It’s been far too long, hasn’t it? Well, between fieldwork, job hunting, and a trip to Canada, I just haven’t had time for the ol’ cyber rag. And I actually did get a job and have been working full time for the last couple months. Plus, I applied for a collections internship at the Denver Museum of Nature and Science. So much on my plate! But people keep following my blog so I have returned to ramble some more.
Today marks a momentous occasion: the release of Gareth Edward’s Godzilla! This is the first Godzilla movie on American soil since Roland Emerich’s disastrous (no pun intended) take on the iconic reptile in 1998. Considering the poor critical response and the perpetual ire of the fan boys, the G-Man would not get an American outing for 14 years. Godzilla is often used a comparison for any giant reptile. Most often it is applied to dinosaurs, since Godzilla is supposed to be a resurected dinosaur. But I think the title of Godzilla incarnate is better applied to a much different animal. Dinosaurs were related to birds, not lizards, and Godzilla is often called a lizard. We fear what we don’t understand, but often fear can come when something familiar (and maybe already terrifying) is taken to the max. And I’m not talking about feathered dinosaurs (“Would I like to see an enfluffled Tyrannosaurus chasing after hapless humans? Absolutely. I’d be thrilled to view such scientifically-informed nightmare fuel.”- Brian Switek. A featured tyrannosaurus is a can of worms for another time) I’m talking about something more insidious to our primitive monkey brains. Something that, unlike dinosaurs, early man would have encountered. I’m talking about the most famous of Australia’s Pleistocene menagerie: Megalania.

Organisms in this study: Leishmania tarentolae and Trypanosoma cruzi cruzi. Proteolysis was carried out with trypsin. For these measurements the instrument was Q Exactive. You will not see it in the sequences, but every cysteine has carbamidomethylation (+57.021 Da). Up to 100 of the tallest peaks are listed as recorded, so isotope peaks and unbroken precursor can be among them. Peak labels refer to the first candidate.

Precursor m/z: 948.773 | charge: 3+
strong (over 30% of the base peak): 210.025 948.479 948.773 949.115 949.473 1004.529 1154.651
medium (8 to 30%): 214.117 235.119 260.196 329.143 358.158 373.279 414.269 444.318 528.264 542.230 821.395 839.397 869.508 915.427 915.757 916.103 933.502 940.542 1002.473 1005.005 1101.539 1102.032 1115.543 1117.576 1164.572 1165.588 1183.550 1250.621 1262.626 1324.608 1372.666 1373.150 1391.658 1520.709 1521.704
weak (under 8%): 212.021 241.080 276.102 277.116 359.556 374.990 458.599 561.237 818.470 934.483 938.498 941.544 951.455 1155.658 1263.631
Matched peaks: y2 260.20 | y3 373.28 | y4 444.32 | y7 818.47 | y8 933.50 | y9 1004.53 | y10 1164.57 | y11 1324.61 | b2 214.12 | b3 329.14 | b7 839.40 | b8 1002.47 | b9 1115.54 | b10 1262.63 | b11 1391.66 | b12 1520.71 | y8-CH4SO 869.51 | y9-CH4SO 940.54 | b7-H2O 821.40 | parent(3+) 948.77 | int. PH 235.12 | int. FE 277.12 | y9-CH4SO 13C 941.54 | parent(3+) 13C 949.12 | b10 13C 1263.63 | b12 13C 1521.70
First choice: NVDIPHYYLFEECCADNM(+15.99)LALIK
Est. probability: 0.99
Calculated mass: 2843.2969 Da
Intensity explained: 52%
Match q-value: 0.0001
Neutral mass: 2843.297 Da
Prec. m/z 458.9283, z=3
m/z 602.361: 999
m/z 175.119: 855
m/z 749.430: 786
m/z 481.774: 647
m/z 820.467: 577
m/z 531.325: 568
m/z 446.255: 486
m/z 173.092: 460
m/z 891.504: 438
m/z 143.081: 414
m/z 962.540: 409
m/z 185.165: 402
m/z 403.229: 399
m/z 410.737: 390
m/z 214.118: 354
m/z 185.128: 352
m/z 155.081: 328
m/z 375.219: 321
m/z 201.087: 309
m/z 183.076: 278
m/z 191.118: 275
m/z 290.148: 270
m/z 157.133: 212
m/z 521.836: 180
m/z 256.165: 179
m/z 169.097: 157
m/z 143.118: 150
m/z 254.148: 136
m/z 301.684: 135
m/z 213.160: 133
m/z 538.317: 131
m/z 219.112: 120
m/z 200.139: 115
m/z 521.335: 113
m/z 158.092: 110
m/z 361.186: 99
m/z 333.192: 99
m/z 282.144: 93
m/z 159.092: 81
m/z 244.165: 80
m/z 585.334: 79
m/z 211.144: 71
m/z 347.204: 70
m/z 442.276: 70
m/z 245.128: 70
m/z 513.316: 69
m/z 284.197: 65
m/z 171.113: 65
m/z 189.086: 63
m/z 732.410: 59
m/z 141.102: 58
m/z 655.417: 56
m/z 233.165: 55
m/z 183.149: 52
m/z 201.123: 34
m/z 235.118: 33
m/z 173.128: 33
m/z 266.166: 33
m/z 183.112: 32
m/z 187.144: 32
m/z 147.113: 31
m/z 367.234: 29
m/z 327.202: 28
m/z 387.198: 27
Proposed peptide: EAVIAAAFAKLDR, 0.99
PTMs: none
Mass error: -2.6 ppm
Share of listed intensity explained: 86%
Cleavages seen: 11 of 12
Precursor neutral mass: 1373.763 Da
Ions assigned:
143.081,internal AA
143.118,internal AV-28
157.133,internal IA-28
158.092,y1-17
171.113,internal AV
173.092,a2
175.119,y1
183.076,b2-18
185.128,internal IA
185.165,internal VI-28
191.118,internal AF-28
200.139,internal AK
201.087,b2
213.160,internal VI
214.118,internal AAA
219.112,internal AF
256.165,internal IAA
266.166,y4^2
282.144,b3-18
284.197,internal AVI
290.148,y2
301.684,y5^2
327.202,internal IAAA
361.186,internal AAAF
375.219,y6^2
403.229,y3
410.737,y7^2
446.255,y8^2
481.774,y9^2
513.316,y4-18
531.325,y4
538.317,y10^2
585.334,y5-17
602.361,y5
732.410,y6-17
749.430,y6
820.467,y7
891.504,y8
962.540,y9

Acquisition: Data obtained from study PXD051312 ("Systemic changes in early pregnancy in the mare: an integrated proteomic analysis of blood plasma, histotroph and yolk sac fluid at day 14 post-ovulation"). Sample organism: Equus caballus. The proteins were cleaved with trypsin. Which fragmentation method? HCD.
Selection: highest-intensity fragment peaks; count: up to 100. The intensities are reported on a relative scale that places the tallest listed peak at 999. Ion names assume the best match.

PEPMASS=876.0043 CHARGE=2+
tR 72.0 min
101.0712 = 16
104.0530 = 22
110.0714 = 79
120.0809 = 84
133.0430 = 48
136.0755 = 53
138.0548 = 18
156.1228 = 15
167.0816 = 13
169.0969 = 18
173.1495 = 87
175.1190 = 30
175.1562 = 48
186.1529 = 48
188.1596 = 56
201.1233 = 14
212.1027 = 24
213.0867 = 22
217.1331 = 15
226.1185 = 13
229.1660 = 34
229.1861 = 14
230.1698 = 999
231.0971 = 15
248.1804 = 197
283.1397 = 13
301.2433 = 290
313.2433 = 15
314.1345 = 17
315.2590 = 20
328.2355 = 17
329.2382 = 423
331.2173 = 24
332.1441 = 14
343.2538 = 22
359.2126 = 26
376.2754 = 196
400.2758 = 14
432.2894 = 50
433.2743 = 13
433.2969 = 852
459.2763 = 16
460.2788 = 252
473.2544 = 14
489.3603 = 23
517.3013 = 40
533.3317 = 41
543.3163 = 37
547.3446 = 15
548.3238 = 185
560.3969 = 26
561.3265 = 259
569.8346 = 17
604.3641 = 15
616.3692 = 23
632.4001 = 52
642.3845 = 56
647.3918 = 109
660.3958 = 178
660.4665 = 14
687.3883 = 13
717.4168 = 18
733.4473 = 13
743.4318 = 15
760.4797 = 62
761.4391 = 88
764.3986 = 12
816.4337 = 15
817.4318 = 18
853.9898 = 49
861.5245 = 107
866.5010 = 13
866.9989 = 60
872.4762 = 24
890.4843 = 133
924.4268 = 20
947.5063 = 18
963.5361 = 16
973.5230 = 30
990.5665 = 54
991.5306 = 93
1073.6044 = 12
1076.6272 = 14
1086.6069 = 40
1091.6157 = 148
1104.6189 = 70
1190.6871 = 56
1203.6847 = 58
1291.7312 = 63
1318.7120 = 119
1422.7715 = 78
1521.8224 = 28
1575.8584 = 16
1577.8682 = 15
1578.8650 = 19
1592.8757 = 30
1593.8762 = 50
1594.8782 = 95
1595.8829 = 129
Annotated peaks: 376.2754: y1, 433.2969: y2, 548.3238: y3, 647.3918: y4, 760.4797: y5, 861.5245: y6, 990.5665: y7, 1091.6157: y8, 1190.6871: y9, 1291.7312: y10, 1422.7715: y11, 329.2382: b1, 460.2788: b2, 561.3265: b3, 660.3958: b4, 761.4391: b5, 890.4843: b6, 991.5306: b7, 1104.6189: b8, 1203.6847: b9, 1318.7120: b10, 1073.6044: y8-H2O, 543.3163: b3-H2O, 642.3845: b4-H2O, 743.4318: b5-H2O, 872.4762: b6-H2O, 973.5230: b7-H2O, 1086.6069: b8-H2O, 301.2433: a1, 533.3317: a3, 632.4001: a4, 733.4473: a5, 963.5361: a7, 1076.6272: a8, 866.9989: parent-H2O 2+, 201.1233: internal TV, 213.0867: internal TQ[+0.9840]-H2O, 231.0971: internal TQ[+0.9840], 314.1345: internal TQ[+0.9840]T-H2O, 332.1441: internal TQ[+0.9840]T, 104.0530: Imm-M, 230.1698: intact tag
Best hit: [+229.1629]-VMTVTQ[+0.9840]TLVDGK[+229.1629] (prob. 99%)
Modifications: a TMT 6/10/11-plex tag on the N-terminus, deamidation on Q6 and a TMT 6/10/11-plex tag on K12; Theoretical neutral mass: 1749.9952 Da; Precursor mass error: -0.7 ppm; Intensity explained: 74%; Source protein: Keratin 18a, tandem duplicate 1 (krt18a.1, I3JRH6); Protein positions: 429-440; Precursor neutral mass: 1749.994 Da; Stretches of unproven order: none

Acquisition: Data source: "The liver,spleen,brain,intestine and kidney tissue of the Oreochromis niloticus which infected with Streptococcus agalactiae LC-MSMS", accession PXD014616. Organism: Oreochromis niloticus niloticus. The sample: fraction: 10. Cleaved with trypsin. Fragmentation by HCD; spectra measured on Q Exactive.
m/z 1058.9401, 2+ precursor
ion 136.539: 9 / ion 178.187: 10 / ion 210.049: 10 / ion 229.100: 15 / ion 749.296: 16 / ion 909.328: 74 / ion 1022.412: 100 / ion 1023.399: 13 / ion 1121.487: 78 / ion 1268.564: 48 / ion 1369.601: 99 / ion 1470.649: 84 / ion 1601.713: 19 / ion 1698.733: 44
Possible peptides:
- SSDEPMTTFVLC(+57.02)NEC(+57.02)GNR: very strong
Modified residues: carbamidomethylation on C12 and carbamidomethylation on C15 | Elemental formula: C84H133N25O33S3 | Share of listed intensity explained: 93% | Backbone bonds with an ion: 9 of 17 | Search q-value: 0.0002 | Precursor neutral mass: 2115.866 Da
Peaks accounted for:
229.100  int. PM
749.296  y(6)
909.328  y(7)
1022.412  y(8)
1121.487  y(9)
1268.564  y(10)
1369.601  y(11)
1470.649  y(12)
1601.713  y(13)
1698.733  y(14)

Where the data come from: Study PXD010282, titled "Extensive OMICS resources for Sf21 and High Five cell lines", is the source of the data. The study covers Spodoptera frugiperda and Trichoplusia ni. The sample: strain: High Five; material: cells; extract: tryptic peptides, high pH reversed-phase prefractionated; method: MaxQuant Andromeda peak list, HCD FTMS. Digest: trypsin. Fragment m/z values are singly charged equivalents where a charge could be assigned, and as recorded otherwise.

Welcome to the second (sorta) week of Australia month. Whenever the extinct animals of Australia are mentioned, it’s the Pleistocene fauna. And even among that, only a select few are brought up. One of them is an animal who towered over everything else. It was a creature we are quite familiar with but was at the same time unlike anything living in Australia today. In a pitiful attempt to give it a common name, I call it: the megaroo.
Long time, no see, busy, blah blah blah. Serious crap went down that have set me back as far as the Grand Vision goes. I considered writing about it but i don’t want to bore you with the details. It would have also tied into the commercial/professional debate and i think we ALL have had enough of that for now. So instead, I decided I’m going to talk about a corner of Paleontology that doesn’t get much attention: the fossils of Australia.